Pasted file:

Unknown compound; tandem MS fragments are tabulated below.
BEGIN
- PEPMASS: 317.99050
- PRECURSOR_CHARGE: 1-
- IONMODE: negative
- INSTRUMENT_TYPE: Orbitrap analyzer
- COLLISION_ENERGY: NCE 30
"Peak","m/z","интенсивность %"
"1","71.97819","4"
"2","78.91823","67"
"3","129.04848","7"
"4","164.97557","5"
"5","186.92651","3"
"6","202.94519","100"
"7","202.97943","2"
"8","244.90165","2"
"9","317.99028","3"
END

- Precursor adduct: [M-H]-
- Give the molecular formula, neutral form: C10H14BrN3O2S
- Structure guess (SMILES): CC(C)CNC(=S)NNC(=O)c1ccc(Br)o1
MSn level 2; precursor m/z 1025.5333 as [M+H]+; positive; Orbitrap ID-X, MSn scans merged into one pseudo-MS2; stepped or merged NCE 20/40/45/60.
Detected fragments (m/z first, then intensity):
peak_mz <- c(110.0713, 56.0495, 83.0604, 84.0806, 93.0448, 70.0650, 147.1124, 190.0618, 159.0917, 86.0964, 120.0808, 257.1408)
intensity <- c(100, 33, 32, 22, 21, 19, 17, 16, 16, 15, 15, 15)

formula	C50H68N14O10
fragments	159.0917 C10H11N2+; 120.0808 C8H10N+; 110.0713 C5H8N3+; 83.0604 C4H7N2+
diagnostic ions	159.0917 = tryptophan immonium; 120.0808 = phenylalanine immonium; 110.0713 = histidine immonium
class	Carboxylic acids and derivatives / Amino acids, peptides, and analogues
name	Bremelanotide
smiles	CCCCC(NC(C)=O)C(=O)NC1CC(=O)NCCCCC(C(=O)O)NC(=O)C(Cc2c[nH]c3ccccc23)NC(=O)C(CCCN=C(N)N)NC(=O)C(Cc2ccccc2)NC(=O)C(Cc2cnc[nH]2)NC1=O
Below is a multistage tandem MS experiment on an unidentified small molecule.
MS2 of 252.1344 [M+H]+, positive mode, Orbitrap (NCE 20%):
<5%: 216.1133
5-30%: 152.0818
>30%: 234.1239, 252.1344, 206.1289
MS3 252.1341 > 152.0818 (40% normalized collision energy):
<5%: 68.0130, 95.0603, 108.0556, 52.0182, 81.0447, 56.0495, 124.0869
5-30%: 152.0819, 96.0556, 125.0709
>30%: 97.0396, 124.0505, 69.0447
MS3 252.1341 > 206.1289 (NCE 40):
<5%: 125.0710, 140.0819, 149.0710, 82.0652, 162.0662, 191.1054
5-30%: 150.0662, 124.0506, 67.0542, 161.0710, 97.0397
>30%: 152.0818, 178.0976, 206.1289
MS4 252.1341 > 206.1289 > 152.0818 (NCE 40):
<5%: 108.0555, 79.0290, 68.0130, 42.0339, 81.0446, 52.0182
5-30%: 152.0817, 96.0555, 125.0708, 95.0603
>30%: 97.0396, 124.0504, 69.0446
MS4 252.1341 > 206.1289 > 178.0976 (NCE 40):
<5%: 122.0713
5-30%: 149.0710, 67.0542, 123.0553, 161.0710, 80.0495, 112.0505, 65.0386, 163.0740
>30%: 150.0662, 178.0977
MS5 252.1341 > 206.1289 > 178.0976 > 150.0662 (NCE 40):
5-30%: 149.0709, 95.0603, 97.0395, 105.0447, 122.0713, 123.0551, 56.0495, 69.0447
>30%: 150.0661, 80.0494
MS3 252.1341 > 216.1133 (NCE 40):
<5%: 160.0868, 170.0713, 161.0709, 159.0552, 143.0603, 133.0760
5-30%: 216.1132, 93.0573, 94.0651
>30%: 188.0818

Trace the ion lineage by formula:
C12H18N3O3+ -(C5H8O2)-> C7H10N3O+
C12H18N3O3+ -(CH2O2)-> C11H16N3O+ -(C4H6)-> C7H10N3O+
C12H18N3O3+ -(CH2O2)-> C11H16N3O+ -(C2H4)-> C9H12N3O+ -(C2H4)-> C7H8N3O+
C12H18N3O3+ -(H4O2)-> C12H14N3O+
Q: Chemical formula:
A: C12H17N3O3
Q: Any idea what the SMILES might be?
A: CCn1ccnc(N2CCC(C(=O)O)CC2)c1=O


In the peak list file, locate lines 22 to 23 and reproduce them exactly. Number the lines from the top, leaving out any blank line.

MSn level 2; precursor m/z 1025.5333 as [M+H]+; positive; Orbitrap ID-X, MSn scans merged into one pseudo-MS2; stepped or merged NCE 20/40/45/60.
Detected fragments (m/z first, then intensity):